Analytical Electrogenerated Chemiluminescence: From Fundamentals to Bioassays
Published:15 Nov 2019
Special Collection: 2019 ebook collectionSeries: Detection Science
2019. "Preface", Analytical Electrogenerated Chemiluminescence: From Fundamentals to Bioassays, Neso Sojic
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lux, lumen, , luce, luz, lu, lumo, lumière, light, licht, , , , , , światło, solas, , , , ukukhanya, hν, etc.
When you are in total darkness, the appearance of even a faint light conjures feelings of security and hope. Everyone has experienced this magical sensation at some point of their life when, for example, a candle is lit at night. It is a primal feeling, probably related to the instinct for survival. We are drawn to the light, take comfort in it and associate it with a sense of wonder and beauty. This book is filled with stories about beautiful reactions and experiments that produce light in the dark. Usually in electrochemistry, we measure potentials and currents and largely draw our conclusions from these abstract variables. But there is a special kind of electrochemistry where the final product of the reaction is light. It is called electrogenerated chemiluminescence and the materials and methods associated with it are now sufficiently well understood that everybody can experience it in their own laboratory. But be warned, the beauty of this phenomenon may cause you to be drawn into this intriguing research field like a moth to a flame. This was the case for some of the contributors of this book. In addition, it may remind you of a similar feeling that you had as a child running up a hill and trying to catch a firefly in your hands, watching its regular light emission and letting it fly again.
Electrogenerated chemiluminescence, also called electrochemiluminescence (ECL), is the generation of light triggered by an initial electrochemical reaction. Electron-transfer is at the core of the ECL phenomenon since it occurs at the electrode surface to initiate the process and also later to generate the excited state of the luminophore. The modern history of ECL started in the mid-1960s with the electrochemical investigation of radical ions of aromatic hydrocarbons in organic solvents. Studying the highly exergonic recombination reactions of these radical ions helped us to understand some of the most fundamental questions relating to electron-transfer and opened a new era for ECL. Over the last five decades, the topic underwent a continuous transformation from studying mostly fundamental aspects without apparent practical applications to the development of powerful and ultrasensitive analytical methods, which have been successfully commercialized in the healthcare diagnostic market for the detection of biomarkers in body fluids. Indeed, if you consider the terms ‘electrochemistry of aromatic hydrocarbons in organic solvents’, it does not suggest a priori a fashionable research area with societal impact, as it is often required nowadays by the funding agencies. On the one hand, it is a perfect example of how difficult it is to evaluate a grant proposal and to envision the outcomes of the fundamental research with a short-term view using a simple linear extrapolation from current knowledge. On the other hand, it illustrates the importance of supporting the fundamental aspects of research.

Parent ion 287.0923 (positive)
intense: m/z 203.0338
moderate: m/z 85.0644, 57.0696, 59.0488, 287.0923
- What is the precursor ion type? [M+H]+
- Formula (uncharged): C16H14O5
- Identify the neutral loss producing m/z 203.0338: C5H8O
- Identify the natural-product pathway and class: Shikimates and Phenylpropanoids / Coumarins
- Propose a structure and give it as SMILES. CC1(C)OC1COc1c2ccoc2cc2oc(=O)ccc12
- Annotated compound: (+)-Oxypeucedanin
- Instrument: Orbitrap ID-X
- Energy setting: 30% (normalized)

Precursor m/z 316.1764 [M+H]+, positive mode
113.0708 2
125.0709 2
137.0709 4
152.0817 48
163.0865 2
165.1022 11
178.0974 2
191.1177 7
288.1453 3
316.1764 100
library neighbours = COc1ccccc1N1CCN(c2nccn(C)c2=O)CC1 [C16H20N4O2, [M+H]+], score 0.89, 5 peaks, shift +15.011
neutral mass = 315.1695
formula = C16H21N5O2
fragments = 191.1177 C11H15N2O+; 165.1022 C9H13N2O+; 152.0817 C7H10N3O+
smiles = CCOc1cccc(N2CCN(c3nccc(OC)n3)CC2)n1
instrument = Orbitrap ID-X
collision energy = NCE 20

Complexity and beauty from both electrochemistry and photophysics crystallize in the ECL process. Indeed, this light-emission phenomenon intimately combines the orthogonal modalities of electrochemical stimulation and optical detection. Due to its interdisciplinary nature and also to its remarkable intrinsic properties, ECL attracts growing interests in diverse scientific fields. In addition, ECL is an ideal area for students to gain multidisciplinary scientific training because they will learn techniques, methods, concepts, tools in electrochemistry, photophysics, photochemistry, simulation, analytical chemistry, bioassays, etc. The duality of ECL where we wish to master the electron and the photon opens exciting possibilities and implies also that the toolbox must be very diverse.
Looking at the past and present of ECL, it is clear that it is a research field that continues to expand rapidly towards new horizons by exploiting all facets of electrochemistry and spectroscopy such as nanoelectrodes, bipolar electrochemistry, polarization, microscopy, photonics, plasmonics, etc. The aim of this book is to provide a modern global view of ECL, which is accessible to students and researchers in the physical, chemical, materials and biological sciences. This work covers the fundamental aspects of ECL as well as its analytical and imaging applications. I wish to thank all of my co-authors for their enthusiasm and contributions. I hope that the readers will find this book useful and instructive whilst motivating them to explore this fascinating and important interdisciplinary field further.